The minister who expressed satisfaction with the pace of work at the Ibadan station challenged the contractors to employ the same zeal and strategy that hastened the work in the Ibadan Station in the other station so the project can be delivered at the end of December. He stressed, several times, that “after the last inspection next month, we shall write to the President to give us a date in early January for the commissioning”
It is remarkable that in all the ten stations, the minister asked critical questions that even queried the engineering decisions and concepts that were employed by the contractors. In many instances, the Managing Director and NRC Chairman, who are both engineers, agreed with the minister’s critical questions and viewpoints.
There is no doubt that Amaechi is overtly committed to the railway projects across the country. He speaks of them with so much familiarity and zeal. The various train projects and the entire national rail network, their cost, their distances, their peculiarities are all at the finger tip of the minister. Perhaps no such devotion and conviction has been applied to any government project like the one Amaechi is exhibiting.
The sheer exhaustion that follows the rounds of inspections is breathtaking. But Amaechi does it every month. In fact, he had threatened the contractors that after the December inspection, he would practically relocate to Lagos and embark on a daily inspection until the President comes to commission the project in the first week of January.
It is hardly debatable that the rail project is the flagship of the Buhari administration. It represents the most visible effort of the federal government to develop national infrastructure. And Amaechi is the poster boy with the outstanding devotion to the duty of delivering rail transportation across the country. Almost nothing else approximates the seriousness of the Buhari administration other than the rail construction.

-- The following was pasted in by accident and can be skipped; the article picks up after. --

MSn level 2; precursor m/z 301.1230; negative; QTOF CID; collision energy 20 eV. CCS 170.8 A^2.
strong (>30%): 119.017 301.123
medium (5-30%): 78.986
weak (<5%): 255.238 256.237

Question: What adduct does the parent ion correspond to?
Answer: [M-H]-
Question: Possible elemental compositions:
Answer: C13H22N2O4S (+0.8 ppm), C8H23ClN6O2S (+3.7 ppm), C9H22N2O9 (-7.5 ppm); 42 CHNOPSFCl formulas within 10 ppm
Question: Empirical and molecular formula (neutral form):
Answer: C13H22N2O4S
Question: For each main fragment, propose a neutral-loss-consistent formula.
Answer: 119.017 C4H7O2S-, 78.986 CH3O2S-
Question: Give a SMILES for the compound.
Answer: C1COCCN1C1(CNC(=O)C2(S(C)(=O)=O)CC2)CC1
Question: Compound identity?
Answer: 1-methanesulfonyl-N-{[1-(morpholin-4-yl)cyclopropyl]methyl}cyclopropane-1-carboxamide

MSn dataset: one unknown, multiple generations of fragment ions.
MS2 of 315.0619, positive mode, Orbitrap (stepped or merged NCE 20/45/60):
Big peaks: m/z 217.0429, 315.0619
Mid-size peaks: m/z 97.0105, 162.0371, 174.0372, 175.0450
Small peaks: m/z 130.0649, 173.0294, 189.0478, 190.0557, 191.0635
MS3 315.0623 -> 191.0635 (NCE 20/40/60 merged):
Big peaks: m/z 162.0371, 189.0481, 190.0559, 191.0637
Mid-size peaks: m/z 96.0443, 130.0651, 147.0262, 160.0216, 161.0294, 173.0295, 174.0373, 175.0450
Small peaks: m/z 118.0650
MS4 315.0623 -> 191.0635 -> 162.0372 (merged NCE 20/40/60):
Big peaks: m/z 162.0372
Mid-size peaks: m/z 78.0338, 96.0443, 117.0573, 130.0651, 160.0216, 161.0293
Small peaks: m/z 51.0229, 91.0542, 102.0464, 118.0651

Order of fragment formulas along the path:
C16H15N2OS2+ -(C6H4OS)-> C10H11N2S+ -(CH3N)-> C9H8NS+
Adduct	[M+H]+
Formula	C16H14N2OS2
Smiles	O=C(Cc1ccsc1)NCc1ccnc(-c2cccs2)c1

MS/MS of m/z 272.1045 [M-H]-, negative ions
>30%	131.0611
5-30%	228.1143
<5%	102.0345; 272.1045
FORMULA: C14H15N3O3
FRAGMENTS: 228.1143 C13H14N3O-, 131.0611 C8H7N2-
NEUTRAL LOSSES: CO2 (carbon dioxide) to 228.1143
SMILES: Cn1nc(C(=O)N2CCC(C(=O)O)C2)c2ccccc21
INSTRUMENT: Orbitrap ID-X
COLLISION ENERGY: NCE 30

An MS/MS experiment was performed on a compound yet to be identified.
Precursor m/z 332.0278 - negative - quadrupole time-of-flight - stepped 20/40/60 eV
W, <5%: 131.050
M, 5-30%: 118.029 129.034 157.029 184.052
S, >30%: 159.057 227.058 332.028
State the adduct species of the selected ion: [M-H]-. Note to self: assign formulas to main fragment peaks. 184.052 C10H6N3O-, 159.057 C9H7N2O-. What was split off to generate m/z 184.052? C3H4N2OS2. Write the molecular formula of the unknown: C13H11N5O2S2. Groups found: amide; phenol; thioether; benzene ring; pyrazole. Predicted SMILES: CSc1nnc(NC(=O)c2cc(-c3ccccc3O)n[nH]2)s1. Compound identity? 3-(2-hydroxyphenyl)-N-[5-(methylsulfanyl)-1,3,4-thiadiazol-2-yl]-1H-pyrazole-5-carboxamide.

Amaechi explains that his commitment to the project is even more driven by the fact that soon as the entire nation is connected and interconnected with rail transportation, a lot of other ancillary problems would have been solved. The frequent damage of Nigerian roads would have been significantly minimized because the cargo trains would do most of the upcountry freighting, thus saving the roads from the heavy pounding by the trucks and tankers.
An efficient rail network will indeed save, not only the roads, but the passengers.
That argument seems to have also guided the controversial extension of the rail service to the Maradi region, in Niger Republic.
The minister explained that the interest and determination to extend the train service is purely commercial and economic.
According to him, our neighbouring countries are land–locked countries. That because of banditry, harassment from Customs etc, Nigeria is unable to take advantage of the shipping needs of such neighbouring countries. And that countries like Ghana, Togo etc., have been taking advantage of the situation to boost their economy given the volume of trade from such countries. That the extension of the train service to Maradi would open a wide vista of business (shipping and freighting) opportunities for Nigeria.